Lingam and his team are not involved in Cooper’s research, but are currently working on over 20 research projects aimed at population level medicine. “For example, we’re doing a trial at the moment called ‘Strengthening care for children’ with our colleagues in Melbourne.” It involves paediatricians going into GP practices and helping improve their paediatric skills, so that GPs can deliver “a value-based care, so that children can be seen quickly in the community rather than sitting on waiting lists for hospitals”.

In another study, his team is working with four rural health districts across NSW on the question of how to improve the management of children with complex and chronic illnesses. “Our new model consists of a care coordinator helping families locally, using existing members of staff.”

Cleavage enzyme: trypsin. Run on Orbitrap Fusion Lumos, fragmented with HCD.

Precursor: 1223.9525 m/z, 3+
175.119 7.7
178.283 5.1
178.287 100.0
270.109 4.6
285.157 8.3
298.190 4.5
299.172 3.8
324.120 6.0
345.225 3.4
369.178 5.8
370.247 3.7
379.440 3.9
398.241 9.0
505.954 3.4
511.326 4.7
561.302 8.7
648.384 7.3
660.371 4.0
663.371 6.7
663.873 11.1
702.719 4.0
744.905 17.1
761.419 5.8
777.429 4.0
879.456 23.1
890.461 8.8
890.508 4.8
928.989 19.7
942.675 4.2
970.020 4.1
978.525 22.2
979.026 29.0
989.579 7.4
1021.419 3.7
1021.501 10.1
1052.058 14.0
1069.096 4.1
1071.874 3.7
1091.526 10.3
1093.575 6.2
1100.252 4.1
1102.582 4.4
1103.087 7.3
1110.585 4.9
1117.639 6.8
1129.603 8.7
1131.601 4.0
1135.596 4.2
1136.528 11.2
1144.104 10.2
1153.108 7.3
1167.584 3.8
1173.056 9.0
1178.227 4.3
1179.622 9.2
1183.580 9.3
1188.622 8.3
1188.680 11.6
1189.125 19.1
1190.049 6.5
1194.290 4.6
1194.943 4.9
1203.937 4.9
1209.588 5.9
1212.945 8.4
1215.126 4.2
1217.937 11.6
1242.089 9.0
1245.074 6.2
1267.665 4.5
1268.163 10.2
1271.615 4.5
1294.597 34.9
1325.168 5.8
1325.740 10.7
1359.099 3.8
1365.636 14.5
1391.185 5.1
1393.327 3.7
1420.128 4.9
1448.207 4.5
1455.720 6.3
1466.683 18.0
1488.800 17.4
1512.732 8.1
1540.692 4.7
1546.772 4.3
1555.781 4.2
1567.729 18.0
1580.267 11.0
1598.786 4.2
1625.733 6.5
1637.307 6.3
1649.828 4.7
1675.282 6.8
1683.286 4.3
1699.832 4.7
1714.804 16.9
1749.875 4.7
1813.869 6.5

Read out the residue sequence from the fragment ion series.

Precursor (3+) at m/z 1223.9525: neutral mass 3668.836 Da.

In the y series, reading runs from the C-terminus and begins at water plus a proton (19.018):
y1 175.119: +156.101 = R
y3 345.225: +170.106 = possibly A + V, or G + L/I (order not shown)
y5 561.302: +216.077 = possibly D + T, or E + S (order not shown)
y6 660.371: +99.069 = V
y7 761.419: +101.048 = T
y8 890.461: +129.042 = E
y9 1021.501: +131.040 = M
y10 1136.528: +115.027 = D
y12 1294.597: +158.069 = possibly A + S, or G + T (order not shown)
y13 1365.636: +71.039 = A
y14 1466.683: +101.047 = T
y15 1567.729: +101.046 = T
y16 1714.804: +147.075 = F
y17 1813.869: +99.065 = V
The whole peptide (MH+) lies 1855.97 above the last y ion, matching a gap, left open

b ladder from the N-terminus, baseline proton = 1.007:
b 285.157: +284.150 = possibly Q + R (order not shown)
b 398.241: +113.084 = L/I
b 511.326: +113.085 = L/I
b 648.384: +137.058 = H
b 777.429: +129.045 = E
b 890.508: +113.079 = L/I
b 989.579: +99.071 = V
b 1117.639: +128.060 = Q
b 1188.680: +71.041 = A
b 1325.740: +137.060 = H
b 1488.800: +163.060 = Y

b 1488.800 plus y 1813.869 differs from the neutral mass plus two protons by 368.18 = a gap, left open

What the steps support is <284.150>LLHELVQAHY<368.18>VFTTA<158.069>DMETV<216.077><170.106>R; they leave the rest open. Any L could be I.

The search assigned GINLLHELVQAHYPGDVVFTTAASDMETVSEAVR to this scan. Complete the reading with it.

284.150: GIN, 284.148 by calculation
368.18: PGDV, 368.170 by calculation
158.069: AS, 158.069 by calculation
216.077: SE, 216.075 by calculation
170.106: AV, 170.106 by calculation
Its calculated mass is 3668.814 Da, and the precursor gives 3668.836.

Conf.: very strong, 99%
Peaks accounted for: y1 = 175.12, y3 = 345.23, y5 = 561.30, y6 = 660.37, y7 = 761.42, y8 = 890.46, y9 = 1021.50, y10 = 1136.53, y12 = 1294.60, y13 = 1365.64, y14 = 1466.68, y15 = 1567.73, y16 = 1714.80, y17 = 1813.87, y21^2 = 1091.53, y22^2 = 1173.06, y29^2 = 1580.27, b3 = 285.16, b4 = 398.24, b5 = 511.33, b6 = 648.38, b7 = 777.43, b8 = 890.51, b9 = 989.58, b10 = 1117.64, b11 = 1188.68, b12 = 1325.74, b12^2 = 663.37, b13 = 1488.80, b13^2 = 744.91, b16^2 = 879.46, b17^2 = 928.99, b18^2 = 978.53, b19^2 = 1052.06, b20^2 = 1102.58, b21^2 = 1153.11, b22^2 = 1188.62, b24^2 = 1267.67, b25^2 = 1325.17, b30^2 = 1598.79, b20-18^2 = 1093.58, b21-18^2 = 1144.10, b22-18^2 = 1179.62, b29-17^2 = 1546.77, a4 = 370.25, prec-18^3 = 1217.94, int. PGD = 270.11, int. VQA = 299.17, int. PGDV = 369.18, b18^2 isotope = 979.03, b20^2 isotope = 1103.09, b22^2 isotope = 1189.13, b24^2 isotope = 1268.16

Lingam says the approach can also be used for children with rare diseases. “If you put all the children with rare diseases together, then it’s not one or two, but 1.2 million children across Australia.” He says that if the principles of care are right, then they can be implemented regardless of whether the child has a more common condition like diabetes, or an extremely rare cancer. What’s key is thinking in terms of systems.

“You would have a nurse specialist that could help you navigate the system. That person could help you liaise with doctors locally, but also make your appointments at a central children’s hospital, and to help you have a telehealth appointment in your home, rather than having to travel to Sydney.”

The results so far have been promising. “We’ve found there is a huge cost savings in terms of children not needing to come into hospital all the time. And they were getting much better care, delivered closer to home. UK data has shown that reduction in admissions was about 40% – quite staggering.”

Putting such systems in place also mean that even families living in remote regions will be able to benefit from the increasingly sophisticated treatments that are on the horizon.